The key to pathogenicity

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Helicobacter pylori. Picture: R. Haas, Max von Pettenkofer-Institute

Helicobacter pylori. Picture: R. Haas, Max von Pettenkofer-Institute

LMU researchers have identified a pair of interacting molecules which play a critical role in the pathogenicity of Helicobacter pylori. H. pylori infections can cause peptic ulcers and are associated with stomach cancer.

The rod-shaped bacterium Helicobacter pylori colonizes the surface of the cells that make up the lining of the stomach, and can cause gastritis, peptic ulcers and gastric cancer. The bacterium attaches firmly to the apical surface of the gastric epithelium by binding to specific receptor structures on its target cells, and is capable of replicating there. Researchers led by Professor Rainer Haas at LMU’s Max von Pettenkofer Institute have now identified a novel class of receptors for the pathogen, and show that these are intimately linked to the pathogenic processes initiated by the microorganism in the gastric epithelium. The new findings appear Microbiology.

Chronic infection of the gastric epithelium has been identified as a major risk factor for the development of stomach cancer. To gain a better understanding of the mechanisms that underlie the disease process, Haas and his team set out to identify the receptors involved in the initial binding of the bacterium to its target cells. “We found that receptors of the so-called CEACAM family on the surface of the epithelial cells play an important role in binding,” he says. “Unlike all previously known receptors for Helicobacter, CEACAM binding does not require sugar/carbohydrate molecules, and therefore represent a hitherto unknown class of receptors for H. pylori.” The team also identified the interacting partner for CEACAMs on the bacterial surface the protein HopQ, thus demonstrating that the latter serves as a so-called adhesin.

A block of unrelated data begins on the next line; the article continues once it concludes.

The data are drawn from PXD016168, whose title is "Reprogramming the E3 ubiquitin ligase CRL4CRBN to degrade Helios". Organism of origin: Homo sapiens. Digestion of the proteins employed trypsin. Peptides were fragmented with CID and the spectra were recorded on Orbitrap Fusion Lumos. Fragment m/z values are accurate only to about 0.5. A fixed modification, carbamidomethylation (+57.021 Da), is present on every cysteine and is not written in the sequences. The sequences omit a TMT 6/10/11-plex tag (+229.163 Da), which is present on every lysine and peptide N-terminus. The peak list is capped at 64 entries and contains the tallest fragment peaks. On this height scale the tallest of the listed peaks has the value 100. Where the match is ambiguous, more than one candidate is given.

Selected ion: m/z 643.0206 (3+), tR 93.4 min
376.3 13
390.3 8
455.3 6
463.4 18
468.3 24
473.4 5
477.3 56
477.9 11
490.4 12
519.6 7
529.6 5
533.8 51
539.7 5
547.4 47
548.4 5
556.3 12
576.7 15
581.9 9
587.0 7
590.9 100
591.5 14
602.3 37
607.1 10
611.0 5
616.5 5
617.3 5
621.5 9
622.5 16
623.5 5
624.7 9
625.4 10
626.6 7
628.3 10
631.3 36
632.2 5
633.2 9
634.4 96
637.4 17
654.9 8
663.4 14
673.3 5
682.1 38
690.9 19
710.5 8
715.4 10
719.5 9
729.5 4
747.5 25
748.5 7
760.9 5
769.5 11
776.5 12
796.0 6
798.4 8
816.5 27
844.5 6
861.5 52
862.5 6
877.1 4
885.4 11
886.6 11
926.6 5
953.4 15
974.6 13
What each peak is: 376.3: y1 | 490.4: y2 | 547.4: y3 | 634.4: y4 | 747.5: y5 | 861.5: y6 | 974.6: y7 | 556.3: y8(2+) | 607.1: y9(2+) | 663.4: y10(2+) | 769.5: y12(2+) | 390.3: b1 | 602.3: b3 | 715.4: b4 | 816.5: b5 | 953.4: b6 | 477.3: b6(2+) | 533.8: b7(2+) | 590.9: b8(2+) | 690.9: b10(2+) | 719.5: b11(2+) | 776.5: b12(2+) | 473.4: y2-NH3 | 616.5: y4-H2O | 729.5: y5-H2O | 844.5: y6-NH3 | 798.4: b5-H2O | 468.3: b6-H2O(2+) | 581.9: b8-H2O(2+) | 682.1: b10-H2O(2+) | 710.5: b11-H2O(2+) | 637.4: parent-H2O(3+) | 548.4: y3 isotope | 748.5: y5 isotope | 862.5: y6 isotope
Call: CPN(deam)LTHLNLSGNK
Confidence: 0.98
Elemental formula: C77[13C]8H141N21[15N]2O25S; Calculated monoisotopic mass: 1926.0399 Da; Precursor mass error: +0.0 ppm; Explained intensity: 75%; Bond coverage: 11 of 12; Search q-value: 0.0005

Moreover, Haas and colleagues discovered that the HopQ-CEACAM interaction is not only important for recognition and binding of the bacterium by its target cells. It also plays a crucial role in pathogenicity, which is mediated by the translocation of bacterial virulence factors into the cell. The major virulence factor responsible for pathology is the protein CagA. In highly pathogenic strains of H. pylori, delivery of CagA is carried out by a specialized protein complex, which acts similar to a syringe. Crucially, as the new study shows, the action of this sophisticated secretion system is directly triggered by the binding of HopQ to CEACAMs. Haas and colleagues assume that binding of H. pylori to CEACAMs activates a signal relay, which ultimately induces a functional change in the host cells that enables the bacterium to inject CagA. Haas now plans to elucidate the nature of the signal and its impact on the epithelial cells - with a perspective to blocking the reaction for therapeutic purposes. As he points out, “specific inhibitors of the HopQ-CEACAM interaction should either block infection completely or prevent the injection of CagA.”

The findings made by the Haas team have been independently confirmed in a study done by groups led by Prof. Markus Gerhard of the Technical University of Munich (TUM) and PD Dr. Bernhard B. Singer at the Duisburg-Essen University, which also appears in the new issue of Nature Microbiology. The research was supported by the German Research Foundation (DFG) and the German Center for Infection Research (DZIF).
Nature Microbiology 2016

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